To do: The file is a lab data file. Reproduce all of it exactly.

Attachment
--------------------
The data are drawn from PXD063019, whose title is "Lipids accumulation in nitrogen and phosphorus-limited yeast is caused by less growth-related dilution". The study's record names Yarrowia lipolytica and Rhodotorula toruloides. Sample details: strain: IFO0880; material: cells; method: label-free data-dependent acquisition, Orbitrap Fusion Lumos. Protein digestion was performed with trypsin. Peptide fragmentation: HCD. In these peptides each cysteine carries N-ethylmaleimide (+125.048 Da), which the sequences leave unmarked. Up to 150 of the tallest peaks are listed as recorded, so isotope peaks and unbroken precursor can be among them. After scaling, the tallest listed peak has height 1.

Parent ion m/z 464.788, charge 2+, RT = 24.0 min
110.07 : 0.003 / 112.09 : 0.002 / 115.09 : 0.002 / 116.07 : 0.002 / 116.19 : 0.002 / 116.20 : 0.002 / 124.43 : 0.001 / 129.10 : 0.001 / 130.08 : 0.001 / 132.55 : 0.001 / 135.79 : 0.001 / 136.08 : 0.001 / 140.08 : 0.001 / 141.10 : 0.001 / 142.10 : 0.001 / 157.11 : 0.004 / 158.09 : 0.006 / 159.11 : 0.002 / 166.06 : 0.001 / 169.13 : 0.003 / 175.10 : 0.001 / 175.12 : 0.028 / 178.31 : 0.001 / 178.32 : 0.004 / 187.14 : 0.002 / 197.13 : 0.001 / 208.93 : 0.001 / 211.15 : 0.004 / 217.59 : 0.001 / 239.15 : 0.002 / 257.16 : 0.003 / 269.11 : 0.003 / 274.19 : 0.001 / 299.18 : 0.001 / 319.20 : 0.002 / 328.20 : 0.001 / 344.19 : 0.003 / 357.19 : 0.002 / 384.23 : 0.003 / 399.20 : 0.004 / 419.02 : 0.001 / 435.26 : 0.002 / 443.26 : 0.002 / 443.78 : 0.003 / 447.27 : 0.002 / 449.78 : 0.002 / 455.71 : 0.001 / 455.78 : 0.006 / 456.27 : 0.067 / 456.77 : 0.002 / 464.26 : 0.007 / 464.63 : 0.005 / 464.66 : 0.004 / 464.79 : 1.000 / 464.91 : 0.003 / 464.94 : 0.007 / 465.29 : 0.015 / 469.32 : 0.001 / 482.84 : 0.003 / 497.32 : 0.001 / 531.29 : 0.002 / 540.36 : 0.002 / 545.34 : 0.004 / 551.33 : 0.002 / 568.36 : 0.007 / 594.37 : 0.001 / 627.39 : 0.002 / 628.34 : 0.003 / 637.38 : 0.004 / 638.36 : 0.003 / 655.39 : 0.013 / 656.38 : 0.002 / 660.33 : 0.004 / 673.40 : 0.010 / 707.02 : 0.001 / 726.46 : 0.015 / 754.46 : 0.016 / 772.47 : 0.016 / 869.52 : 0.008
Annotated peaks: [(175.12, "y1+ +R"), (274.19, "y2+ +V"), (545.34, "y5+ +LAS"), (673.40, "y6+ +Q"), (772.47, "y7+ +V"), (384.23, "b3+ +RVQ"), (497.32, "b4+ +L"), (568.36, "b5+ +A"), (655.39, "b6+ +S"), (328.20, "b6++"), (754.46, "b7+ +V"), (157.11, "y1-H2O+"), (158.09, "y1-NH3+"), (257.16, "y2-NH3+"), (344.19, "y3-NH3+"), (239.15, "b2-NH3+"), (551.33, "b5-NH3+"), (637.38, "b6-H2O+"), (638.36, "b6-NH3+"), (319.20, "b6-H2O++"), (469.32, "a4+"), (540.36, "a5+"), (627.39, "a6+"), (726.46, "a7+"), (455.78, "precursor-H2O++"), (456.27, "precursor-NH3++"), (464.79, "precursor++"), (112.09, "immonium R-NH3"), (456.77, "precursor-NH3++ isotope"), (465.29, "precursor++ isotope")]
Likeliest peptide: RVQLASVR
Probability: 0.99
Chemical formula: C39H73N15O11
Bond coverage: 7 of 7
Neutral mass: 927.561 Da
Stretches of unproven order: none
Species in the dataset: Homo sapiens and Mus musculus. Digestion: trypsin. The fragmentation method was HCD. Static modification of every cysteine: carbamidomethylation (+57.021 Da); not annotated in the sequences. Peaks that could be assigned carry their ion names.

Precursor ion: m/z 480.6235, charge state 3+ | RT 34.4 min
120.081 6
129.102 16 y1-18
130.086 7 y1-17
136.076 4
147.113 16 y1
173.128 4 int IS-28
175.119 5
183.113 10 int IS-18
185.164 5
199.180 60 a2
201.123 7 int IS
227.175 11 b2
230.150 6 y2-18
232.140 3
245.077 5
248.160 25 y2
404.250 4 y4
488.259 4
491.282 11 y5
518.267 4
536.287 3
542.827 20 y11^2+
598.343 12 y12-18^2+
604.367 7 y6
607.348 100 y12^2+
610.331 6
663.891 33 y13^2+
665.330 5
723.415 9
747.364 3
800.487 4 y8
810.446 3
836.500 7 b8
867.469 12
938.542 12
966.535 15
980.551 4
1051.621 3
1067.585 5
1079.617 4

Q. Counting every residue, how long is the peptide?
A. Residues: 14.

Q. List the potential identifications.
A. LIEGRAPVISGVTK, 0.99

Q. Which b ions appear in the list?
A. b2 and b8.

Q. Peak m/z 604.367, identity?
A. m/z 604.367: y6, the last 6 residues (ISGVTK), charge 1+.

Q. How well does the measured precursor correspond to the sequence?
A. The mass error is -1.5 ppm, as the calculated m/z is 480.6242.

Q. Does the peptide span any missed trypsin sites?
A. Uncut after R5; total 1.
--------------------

The data are drawn from PXD063019, whose title is "Lipids accumulation in nitrogen and phosphorus-limited yeast is caused by less growth-related dilution". The study's record names Yarrowia lipolytica and Rhodotorula toruloides. Sample details: strain: IFO0880; material: cells; method: label-free data-dependent acquisition, Orbitrap Fusion Lumos. Protein digestion was performed with trypsin. Peptide fragmentation: HCD. In these peptides each cysteine carries N-ethylmaleimide (+125.048 Da), which the sequences leave unmarked. Up to 150 of the tallest peaks are listed as recorded, so isotope peaks and unbroken precursor can be among them. After scaling, the tallest listed peak has height 1.

Parent ion m/z 464.788, charge 2+, RT = 24.0 min
110.07 : 0.003 / 112.09 : 0.002 / 115.09 : 0.002 / 116.07 : 0.002 / 116.19 : 0.002 / 116.20 : 0.002 / 124.43 : 0.001 / 129.10 : 0.001 / 130.08 : 0.001 / 132.55 : 0.001 / 135.79 : 0.001 / 136.08 : 0.001 / 140.08 : 0.001 / 141.10 : 0.001 / 142.10 : 0.001 / 157.11 : 0.004 / 158.09 : 0.006 / 159.11 : 0.002 / 166.06 : 0.001 / 169.13 : 0.003 / 175.10 : 0.001 / 175.12 : 0.028 / 178.31 : 0.001 / 178.32 : 0.004 / 187.14 : 0.002 / 197.13 : 0.001 / 208.93 : 0.001 / 211.15 : 0.004 / 217.59 : 0.001 / 239.15 : 0.002 / 257.16 : 0.003 / 269.11 : 0.003 / 274.19 : 0.001 / 299.18 : 0.001 / 319.20 : 0.002 / 328.20 : 0.001 / 344.19 : 0.003 / 357.19 : 0.002 / 384.23 : 0.003 / 399.20 : 0.004 / 419.02 : 0.001 / 435.26 : 0.002 / 443.26 : 0.002 / 443.78 : 0.003 / 447.27 : 0.002 / 449.78 : 0.002 / 455.71 : 0.001 / 455.78 : 0.006 / 456.27 : 0.067 / 456.77 : 0.002 / 464.26 : 0.007 / 464.63 : 0.005 / 464.66 : 0.004 / 464.79 : 1.000 / 464.91 : 0.003 / 464.94 : 0.007 / 465.29 : 0.015 / 469.32 : 0.001 / 482.84 : 0.003 / 497.32 : 0.001 / 531.29 : 0.002 / 540.36 : 0.002 / 545.34 : 0.004 / 551.33 : 0.002 / 568.36 : 0.007 / 594.37 : 0.001 / 627.39 : 0.002 / 628.34 : 0.003 / 637.38 : 0.004 / 638.36 : 0.003 / 655.39 : 0.013 / 656.38 : 0.002 / 660.33 : 0.004 / 673.40 : 0.010 / 707.02 : 0.001 / 726.46 : 0.015 / 754.46 : 0.016 / 772.47 : 0.016 / 869.52 : 0.008
Annotated peaks: [(175.12, "y1+ +R"), (274.19, "y2+ +V"), (545.34, "y5+ +LAS"), (673.40, "y6+ +Q"), (772.47, "y7+ +V"), (384.23, "b3+ +RVQ"), (497.32, "b4+ +L"), (568.36, "b5+ +A"), (655.39, "b6+ +S"), (328.20, "b6++"), (754.46, "b7+ +V"), (157.11, "y1-H2O+"), (158.09, "y1-NH3+"), (257.16, "y2-NH3+"), (344.19, "y3-NH3+"), (239.15, "b2-NH3+"), (551.33, "b5-NH3+"), (637.38, "b6-H2O+"), (638.36, "b6-NH3+"), (319.20, "b6-H2O++"), (469.32, "a4+"), (540.36, "a5+"), (627.39, "a6+"), (726.46, "a7+"), (455.78, "precursor-H2O++"), (456.27, "precursor-NH3++"), (464.79, "precursor++"), (112.09, "immonium R-NH3"), (456.77, "precursor-NH3++ isotope"), (465.29, "precursor++ isotope")]
Likeliest peptide: RVQLASVR
Probability: 0.99
Chemical formula: C39H73N15O11
Bond coverage: 7 of 7
Neutral mass: 927.561 Da
Stretches of unproven order: none
Species in the dataset: Homo sapiens and Mus musculus. Digestion: trypsin. The fragmentation method was HCD. Static modification of every cysteine: carbamidomethylation (+57.021 Da); not annotated in the sequences. Peaks that could be assigned carry their ion names.

Precursor ion: m/z 480.6235, charge state 3+ | RT 34.4 min
120.081 6
129.102 16 y1-18
130.086 7 y1-17
136.076 4
147.113 16 y1
173.128 4 int IS-28
175.119 5
183.113 10 int IS-18
185.164 5
199.180 60 a2
201.123 7 int IS
227.175 11 b2
230.150 6 y2-18
232.140 3
245.077 5
248.160 25 y2
404.250 4 y4
488.259 4
491.282 11 y5
518.267 4
536.287 3
542.827 20 y11^2+
598.343 12 y12-18^2+
604.367 7 y6
607.348 100 y12^2+
610.331 6
663.891 33 y13^2+
665.330 5
723.415 9
747.364 3
800.487 4 y8
810.446 3
836.500 7 b8
867.469 12
938.542 12
966.535 15
980.551 4
1051.621 3
1067.585 5
1079.617 4

Q. Counting every residue, how long is the peptide?
A. Residues: 14.

Q. List the potential identifications.
A. LIEGRAPVISGVTK, 0.99

Q. Which b ions appear in the list?
A. b2 and b8.

Q. Peak m/z 604.367, identity?
A. m/z 604.367: y6, the last 6 residues (ISGVTK), charge 1+.

Q. How well does the measured precursor correspond to the sequence?
A. The mass error is -1.5 ppm, as the calculated m/z is 480.6242.

Q. Does the peptide span any missed trypsin sites?
A. Uncut after R5; total 1.